firebase deploy

After deployment, you'll notice that your function is normally accessible through a URL like the following:

https://us-central1-<your-project-id>.cloudfunctions.net/bigben

All traffic on your Firebase Hosting site that matches the path specified in the rewrite rules will be proxied to the appropriate function.

Trying it out

Once everything is deployed you can go to /bigben on your Firebase Hosting site to see it in action.

https://<your-project-id>.firebaseapp.com/bigben

Using Cookies

When using Firebase Hosting together with Cloud Functions, cookies are generally stripped from incoming requests. This is necessary to allow for efficient CDN cache behavior. Only the specially-named __session cookie is permitted to pass through to the function execution.

When present, the __session cookie is automatically made a part of the cache key, meaning that it is impossible for two users with different cookies to receive the other's cached response. You should only use the __session cookie if your function serves different content depending on user authorization.

Managing Cache Behavior

Firebase Hosting uses a powerful global content delivery network (CDN) to make your site as fast as possible. Static content on Firebase Hosting is cached until a new version is deployed. Because functions generate content dynamically, requests that are handled by a function do not cache in the CDN by default. You can configure caching behavior yourself to speed up your app and reduce function execution costs.

Setting Cache-Control

The main tool you'll use to manage cache is the Cache-Control header. By setting it, you can communicate both to the browser and the CDN how long your content should be cached. In your function, you set Cache-Control like so:

res.set('Cache-Control', 'public, max-age=300, s-maxage=600');

The above header does three things:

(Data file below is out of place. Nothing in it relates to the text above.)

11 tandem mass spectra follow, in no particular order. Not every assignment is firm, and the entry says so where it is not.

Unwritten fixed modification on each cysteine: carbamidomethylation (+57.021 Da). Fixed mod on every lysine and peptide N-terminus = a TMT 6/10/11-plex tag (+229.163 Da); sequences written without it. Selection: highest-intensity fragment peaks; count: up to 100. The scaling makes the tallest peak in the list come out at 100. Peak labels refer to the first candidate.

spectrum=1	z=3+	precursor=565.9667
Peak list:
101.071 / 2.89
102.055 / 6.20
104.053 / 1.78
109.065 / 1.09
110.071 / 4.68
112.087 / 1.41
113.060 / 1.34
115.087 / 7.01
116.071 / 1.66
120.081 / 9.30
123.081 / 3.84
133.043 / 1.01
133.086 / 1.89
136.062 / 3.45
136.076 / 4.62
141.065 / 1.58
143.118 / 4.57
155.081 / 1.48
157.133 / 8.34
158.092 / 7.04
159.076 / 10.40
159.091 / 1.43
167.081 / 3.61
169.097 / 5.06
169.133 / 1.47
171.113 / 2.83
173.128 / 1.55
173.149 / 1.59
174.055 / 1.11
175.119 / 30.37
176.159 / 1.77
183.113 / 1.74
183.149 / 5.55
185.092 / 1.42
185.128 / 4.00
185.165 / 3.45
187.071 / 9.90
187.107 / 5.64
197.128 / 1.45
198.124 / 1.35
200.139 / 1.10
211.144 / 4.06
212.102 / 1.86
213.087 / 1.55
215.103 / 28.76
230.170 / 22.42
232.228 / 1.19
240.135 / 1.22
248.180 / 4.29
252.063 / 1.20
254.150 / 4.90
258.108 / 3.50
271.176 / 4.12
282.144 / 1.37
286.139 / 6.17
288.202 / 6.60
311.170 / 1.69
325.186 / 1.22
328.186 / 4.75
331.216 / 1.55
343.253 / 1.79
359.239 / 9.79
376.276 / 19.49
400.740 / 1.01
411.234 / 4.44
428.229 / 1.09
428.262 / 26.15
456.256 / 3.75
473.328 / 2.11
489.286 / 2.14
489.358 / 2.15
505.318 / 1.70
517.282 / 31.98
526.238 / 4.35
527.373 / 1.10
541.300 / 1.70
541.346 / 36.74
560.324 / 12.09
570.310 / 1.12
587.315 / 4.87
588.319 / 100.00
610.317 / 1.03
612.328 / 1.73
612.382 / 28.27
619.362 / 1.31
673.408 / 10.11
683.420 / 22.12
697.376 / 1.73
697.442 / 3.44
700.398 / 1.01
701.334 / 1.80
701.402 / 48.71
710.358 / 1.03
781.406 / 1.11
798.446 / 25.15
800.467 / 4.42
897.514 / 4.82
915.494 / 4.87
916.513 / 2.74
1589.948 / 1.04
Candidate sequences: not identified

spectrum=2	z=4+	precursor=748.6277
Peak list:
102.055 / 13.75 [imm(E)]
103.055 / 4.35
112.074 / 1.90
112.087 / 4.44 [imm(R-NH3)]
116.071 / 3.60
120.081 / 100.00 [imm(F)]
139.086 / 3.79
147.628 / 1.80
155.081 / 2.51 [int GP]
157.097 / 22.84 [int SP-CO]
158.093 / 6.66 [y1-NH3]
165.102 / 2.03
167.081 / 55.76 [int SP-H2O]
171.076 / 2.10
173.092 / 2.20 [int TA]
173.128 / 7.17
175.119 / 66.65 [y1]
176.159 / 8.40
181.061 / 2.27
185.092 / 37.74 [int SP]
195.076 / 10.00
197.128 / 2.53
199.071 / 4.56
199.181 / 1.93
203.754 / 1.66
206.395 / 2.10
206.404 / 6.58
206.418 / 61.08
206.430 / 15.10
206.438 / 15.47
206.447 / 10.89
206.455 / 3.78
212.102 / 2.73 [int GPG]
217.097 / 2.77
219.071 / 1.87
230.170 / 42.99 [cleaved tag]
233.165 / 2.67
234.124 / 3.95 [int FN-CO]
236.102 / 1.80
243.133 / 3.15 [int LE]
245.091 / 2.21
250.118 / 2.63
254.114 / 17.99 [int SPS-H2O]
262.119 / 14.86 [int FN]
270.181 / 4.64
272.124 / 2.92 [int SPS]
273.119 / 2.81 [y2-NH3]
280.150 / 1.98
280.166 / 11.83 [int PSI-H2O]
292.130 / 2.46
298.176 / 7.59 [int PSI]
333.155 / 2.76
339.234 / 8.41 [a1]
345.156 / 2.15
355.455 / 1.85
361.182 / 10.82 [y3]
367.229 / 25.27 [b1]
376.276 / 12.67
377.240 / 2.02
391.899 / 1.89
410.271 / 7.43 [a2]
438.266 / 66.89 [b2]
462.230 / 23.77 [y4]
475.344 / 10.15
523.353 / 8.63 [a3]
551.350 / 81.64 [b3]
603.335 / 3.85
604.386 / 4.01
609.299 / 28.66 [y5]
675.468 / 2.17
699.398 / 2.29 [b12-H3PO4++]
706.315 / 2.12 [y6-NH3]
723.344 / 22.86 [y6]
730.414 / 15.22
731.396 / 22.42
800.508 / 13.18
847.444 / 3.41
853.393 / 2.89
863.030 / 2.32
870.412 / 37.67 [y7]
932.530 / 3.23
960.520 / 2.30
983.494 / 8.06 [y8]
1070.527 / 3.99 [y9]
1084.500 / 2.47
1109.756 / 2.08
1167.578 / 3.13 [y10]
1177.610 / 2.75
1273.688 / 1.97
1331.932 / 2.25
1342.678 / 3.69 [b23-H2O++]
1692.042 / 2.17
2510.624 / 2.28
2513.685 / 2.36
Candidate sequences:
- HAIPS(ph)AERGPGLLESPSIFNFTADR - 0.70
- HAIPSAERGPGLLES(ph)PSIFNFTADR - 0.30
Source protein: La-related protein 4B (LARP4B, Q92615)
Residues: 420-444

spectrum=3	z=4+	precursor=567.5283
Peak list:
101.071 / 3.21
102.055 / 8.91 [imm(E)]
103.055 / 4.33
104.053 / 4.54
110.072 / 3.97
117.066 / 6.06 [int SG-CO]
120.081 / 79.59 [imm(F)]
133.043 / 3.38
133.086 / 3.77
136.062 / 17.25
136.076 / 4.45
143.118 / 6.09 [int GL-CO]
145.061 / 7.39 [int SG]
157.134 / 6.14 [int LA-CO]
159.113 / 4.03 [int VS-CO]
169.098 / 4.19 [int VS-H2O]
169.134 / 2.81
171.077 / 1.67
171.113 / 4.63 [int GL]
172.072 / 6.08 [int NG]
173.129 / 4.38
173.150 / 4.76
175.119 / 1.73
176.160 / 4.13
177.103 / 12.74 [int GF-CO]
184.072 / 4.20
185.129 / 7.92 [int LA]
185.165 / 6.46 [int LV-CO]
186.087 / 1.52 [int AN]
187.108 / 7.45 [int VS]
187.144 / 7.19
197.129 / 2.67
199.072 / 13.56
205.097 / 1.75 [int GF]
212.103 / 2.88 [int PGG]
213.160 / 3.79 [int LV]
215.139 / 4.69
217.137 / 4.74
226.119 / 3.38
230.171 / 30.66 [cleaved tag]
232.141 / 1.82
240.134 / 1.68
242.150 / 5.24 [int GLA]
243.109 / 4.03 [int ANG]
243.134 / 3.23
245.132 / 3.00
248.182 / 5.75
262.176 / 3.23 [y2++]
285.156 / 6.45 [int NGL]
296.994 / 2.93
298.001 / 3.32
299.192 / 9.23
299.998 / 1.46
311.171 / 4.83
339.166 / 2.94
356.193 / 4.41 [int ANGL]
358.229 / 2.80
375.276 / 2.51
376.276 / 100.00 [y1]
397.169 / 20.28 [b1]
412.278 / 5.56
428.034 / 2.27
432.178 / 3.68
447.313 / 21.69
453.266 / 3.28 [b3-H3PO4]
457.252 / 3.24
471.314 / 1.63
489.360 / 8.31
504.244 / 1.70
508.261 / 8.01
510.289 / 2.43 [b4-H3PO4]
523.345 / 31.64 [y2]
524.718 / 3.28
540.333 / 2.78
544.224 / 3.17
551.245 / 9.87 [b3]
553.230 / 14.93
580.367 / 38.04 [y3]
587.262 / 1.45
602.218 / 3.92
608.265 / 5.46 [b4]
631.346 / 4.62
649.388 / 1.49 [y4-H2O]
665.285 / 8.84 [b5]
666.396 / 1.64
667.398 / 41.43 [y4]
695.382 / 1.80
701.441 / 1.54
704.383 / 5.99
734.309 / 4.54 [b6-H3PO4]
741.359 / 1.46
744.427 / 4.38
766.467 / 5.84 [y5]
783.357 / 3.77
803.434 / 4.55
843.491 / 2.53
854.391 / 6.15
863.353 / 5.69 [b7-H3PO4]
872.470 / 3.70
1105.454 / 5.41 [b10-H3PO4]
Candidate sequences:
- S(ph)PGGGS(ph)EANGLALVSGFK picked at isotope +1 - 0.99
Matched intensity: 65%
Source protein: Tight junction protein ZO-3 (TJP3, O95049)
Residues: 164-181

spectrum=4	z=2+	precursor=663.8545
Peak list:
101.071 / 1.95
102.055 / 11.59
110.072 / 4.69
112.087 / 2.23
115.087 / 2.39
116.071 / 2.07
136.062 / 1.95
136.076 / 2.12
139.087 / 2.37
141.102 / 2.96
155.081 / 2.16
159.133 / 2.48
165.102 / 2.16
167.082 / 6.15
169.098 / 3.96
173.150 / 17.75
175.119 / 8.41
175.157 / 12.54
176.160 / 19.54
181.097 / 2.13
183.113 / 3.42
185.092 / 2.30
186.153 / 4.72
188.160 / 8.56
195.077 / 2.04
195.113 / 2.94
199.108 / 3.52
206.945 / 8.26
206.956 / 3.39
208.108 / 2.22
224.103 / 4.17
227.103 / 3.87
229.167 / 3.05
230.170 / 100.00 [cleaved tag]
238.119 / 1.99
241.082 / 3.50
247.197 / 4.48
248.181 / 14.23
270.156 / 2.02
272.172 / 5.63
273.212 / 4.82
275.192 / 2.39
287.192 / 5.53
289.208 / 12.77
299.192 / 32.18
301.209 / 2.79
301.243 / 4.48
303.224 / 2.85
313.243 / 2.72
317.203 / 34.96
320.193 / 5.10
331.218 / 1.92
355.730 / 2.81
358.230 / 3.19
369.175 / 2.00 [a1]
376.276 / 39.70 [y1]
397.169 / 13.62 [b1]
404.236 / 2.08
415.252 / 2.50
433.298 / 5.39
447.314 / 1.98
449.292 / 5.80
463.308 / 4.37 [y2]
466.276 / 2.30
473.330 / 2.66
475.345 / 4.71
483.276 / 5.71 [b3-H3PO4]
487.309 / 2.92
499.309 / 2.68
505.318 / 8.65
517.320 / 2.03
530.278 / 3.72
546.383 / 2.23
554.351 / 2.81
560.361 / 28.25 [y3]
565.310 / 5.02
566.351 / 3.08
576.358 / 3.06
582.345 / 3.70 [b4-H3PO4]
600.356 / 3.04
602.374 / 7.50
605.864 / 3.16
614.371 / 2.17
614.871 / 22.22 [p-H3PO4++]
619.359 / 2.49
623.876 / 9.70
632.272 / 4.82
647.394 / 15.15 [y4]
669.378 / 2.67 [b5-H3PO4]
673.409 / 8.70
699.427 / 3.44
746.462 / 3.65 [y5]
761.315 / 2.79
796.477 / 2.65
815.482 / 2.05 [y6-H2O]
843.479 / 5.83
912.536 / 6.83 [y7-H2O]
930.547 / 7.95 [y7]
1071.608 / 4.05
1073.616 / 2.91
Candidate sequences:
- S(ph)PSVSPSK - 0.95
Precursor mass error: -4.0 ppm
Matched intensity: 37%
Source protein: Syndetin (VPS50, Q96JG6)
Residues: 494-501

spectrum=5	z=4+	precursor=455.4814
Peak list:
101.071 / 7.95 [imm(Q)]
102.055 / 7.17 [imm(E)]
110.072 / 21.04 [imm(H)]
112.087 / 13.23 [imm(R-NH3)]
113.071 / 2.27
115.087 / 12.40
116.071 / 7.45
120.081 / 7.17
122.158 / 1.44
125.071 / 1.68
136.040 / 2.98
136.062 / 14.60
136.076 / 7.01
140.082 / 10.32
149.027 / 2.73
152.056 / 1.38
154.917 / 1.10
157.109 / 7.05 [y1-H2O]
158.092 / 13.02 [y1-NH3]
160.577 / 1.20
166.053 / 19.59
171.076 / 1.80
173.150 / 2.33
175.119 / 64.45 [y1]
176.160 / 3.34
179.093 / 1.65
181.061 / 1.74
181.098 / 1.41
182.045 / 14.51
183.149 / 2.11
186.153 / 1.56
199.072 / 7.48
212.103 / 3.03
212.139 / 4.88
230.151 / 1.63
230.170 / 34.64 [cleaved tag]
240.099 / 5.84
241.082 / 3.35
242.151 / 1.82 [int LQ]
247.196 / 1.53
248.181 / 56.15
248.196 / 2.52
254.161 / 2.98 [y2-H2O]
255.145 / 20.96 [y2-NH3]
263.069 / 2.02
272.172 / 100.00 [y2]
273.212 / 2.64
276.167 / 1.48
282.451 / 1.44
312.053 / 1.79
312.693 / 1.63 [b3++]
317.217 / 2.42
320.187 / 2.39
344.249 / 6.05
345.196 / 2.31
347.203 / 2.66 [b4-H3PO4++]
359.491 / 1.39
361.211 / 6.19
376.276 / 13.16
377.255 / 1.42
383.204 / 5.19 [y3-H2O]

• Marks the cache as public. This means that this content is okay to be cached by intermediate servers (in our case, the CDN). By default Cache-Control is set to private which means that only the user's browser is allowed to cache it.
  • Tells the browser for how many seconds it can cache the content with max-age. In the above example, we're telling the browser to cache for five minutes.
  • Tells the CDN for how many seconds it can cache the content with s-maxage. In the above example, we're telling the CDN to cache for ten minutes.

When setting max age, you should set it to the largest amount of time with which you're comfortable having users receive stale content. If a page changes every few seconds, this will be a small number. Other content, however, can safely be cached for hours, days, or even months.

You can learn more about the Cache-Control header on the Mozilla Developer Network.

When is cached content served?

If you have set a public Cache-Control header, your content will be cached in the CDN based on:

  • The hostname
  • The path
  • The query string
  • The content of the headers specified in Vary

The Vary header is how you can signal to which parts of the request were important in determining your response. Most of the time, you don't need to worry about this. Firebase Hosting will automatically ensure that an appropriate Vary header is set on your response for common situations. This includes making sure that any session cookie or authorization header you're using is made part of the cache key, preventing accidental leaks of content.

In some advanced use cases, you may have other headers that you need to affect the cache. When that's the case, you can simply set the Vary header on your response:

res.set('Vary', 'Accept-Encoding, X-My-Custom-Header');

Now two otherwise identical requests with different X-My-Custom-Header headers would be cached separately.